“The education sector was subjected to great instability, due to the military operations and targeting of schools that resulted in around 200,000-250,000 students being displaced in 2019, in addition to the bombing of schools,” Hisham Deirani, the Executive Director of Violet Organization, told Syria Direct. “The challenges facing education preceded the coronavirus,” Deirani pointed out, “but they increased as the virus spread in the area.”
According to the statistics of Idlib Education Directorate of SIG, “the number of school-aged children in Idlib province, its countryside and the camps in it has reached around 600,000,” al-Shawa said, “out of them, 280,000 children have dropped out of the education process.”
“There are 860 schools in Idlib, including those in the camps,” al-Shawa added, “out of which 140 have been partially damaged, while 360 have been completely destroyed or are in areas controlled by the regime while their inhabitants have been displaced.”
The right to education is among the fundamental rights affirmed by the 1948 Universal Declaration of Human Rights and is among the United Nations’ Sustainable Development Goals (2015-2030), which emphasize the need to “ensure inclusive and equitable quality education and promote lifelong opportunities for all.” In response to the deteriorating educational reality in Idlib, civil society and humanitarian organizations, including Violet, have taken over “the task of bridging the education gap by providing educational services, whether regular or remedial education programs for those who have lost their right to education for years,” according to Deirani. Violet “provides education to around 40,000 students in 49 camps,” he said, all of whom have benefited from distance learning and are continuing this year under a blended education policy.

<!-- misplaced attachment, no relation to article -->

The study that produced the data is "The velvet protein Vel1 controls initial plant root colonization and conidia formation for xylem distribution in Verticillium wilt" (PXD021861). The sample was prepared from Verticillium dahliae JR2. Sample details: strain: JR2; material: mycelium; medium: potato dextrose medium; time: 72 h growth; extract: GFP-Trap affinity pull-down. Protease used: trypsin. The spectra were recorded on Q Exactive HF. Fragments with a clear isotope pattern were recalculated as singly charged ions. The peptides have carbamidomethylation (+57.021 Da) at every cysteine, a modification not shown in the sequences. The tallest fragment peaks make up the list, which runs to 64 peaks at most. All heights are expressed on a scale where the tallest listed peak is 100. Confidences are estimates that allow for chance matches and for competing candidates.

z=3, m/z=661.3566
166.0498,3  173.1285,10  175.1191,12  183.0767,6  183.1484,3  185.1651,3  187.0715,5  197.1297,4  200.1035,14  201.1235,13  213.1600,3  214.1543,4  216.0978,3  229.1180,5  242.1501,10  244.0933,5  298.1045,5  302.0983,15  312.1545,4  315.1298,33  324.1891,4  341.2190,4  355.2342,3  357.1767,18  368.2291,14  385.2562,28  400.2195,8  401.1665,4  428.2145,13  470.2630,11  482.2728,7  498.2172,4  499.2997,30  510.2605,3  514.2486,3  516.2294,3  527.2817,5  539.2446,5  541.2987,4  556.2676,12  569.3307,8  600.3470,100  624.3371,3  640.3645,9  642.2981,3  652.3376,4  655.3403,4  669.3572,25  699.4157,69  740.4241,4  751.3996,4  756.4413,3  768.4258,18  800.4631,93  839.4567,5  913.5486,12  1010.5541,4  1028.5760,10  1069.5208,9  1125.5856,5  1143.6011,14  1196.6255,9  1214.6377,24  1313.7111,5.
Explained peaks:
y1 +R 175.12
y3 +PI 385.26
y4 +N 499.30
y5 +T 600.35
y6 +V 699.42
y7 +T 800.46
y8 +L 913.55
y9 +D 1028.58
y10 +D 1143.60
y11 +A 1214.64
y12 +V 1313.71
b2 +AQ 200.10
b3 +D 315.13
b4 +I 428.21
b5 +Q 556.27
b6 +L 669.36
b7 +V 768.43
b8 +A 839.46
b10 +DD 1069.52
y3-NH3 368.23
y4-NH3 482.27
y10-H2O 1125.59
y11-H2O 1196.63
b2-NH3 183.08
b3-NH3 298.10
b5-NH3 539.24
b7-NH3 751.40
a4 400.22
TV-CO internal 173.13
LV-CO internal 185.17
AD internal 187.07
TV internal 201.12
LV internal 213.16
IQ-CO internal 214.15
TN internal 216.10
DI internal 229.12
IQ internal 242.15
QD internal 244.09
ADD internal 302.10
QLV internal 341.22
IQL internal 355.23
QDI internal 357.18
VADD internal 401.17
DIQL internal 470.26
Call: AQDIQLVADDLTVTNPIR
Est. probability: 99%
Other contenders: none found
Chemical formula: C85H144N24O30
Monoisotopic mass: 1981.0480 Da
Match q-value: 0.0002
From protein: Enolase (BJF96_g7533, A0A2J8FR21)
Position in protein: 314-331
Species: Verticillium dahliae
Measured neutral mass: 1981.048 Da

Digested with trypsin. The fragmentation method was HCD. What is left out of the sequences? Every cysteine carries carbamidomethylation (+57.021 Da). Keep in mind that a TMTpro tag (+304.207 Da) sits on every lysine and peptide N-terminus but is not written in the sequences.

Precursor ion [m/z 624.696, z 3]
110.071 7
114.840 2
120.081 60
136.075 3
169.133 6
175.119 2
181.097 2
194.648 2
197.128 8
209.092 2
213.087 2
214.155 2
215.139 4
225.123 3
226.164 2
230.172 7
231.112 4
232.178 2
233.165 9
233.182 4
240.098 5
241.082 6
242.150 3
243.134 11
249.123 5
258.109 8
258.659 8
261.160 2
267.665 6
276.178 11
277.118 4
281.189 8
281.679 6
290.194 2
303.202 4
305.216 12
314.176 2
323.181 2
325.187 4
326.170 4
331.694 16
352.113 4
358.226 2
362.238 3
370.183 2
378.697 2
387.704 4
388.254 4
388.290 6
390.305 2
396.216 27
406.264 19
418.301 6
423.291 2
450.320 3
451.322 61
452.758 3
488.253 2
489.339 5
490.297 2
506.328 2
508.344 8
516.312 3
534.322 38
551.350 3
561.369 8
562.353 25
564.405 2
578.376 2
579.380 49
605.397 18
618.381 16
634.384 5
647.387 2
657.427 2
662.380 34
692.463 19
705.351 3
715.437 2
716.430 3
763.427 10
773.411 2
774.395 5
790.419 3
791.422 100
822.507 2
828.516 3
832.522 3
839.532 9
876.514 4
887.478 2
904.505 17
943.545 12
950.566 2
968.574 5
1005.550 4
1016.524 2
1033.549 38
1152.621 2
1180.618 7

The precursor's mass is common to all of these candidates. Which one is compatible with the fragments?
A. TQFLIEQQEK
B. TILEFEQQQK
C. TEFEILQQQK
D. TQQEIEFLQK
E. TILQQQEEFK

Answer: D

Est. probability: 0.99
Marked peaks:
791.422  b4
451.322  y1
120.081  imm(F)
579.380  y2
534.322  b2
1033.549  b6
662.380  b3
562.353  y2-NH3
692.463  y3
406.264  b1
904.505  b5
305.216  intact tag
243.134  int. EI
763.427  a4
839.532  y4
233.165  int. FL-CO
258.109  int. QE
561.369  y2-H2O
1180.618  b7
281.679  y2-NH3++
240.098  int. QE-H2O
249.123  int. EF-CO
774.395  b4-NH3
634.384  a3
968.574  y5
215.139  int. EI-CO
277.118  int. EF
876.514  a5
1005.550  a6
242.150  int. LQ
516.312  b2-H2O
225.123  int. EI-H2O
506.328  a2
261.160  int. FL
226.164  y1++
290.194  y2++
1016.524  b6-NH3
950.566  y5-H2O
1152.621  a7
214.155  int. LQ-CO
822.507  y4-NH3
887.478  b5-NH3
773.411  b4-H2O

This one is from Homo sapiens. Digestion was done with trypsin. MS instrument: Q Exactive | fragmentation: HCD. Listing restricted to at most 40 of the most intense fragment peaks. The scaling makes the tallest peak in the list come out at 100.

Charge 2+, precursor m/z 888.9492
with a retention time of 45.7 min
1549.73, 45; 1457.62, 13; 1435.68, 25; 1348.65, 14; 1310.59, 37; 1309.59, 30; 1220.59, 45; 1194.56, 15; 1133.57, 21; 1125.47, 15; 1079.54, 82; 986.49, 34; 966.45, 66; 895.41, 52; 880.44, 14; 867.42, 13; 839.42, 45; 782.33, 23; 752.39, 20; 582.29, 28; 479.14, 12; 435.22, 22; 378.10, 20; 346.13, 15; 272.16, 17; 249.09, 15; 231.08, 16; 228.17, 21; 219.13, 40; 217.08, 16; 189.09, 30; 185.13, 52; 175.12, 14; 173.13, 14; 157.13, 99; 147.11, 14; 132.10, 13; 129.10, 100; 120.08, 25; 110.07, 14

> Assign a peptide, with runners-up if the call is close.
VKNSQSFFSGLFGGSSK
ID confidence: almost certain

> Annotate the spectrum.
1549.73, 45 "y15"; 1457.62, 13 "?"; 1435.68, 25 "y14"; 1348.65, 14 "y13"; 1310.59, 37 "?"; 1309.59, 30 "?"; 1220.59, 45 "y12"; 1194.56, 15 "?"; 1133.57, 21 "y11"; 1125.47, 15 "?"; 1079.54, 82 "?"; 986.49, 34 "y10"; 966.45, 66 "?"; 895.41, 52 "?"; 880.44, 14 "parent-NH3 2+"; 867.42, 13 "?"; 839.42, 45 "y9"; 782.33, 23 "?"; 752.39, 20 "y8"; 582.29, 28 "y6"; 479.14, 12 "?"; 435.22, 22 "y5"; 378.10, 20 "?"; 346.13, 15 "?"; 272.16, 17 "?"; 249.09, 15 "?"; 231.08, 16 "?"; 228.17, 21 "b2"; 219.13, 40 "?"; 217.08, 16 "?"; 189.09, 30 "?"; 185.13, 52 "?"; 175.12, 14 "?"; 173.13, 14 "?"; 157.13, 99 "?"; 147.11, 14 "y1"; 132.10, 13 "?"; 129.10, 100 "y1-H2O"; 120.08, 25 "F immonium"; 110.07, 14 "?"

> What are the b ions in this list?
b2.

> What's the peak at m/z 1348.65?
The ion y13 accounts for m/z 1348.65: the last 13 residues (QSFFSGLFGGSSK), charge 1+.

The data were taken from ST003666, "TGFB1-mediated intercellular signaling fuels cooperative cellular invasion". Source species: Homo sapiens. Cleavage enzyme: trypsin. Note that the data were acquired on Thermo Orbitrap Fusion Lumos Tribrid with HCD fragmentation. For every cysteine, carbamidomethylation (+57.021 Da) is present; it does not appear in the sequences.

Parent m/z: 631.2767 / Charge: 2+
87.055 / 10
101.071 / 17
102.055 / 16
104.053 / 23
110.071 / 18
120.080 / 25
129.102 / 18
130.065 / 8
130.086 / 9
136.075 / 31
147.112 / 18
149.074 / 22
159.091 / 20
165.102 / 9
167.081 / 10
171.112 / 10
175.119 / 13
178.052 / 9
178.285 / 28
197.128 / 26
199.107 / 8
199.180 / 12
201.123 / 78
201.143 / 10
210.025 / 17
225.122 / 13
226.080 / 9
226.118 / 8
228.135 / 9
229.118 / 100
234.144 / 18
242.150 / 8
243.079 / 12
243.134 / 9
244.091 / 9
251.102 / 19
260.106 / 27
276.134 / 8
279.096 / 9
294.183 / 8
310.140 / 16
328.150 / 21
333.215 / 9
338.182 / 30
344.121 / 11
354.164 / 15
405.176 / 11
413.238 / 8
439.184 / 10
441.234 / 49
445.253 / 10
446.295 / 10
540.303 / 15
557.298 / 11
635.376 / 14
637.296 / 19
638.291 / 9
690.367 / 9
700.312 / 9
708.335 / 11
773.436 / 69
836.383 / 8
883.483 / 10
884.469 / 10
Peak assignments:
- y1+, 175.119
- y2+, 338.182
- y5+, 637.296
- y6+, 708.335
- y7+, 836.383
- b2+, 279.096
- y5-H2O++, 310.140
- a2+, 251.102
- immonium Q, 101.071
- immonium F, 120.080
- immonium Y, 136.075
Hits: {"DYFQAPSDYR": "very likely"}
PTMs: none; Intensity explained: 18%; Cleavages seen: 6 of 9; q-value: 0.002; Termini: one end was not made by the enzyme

In the same context, al-Naasan called on “those who want to serve this community and the camps to pay attention to the educational reality. If you produce an educated generation, then it is as though you have realized all these people’s aspirations. But if you gave the whole world to this community yet raised an ignorant child, then it is as though we have done nothing.”
It was originally published in Arabic and translated into English by Mateo Nelson.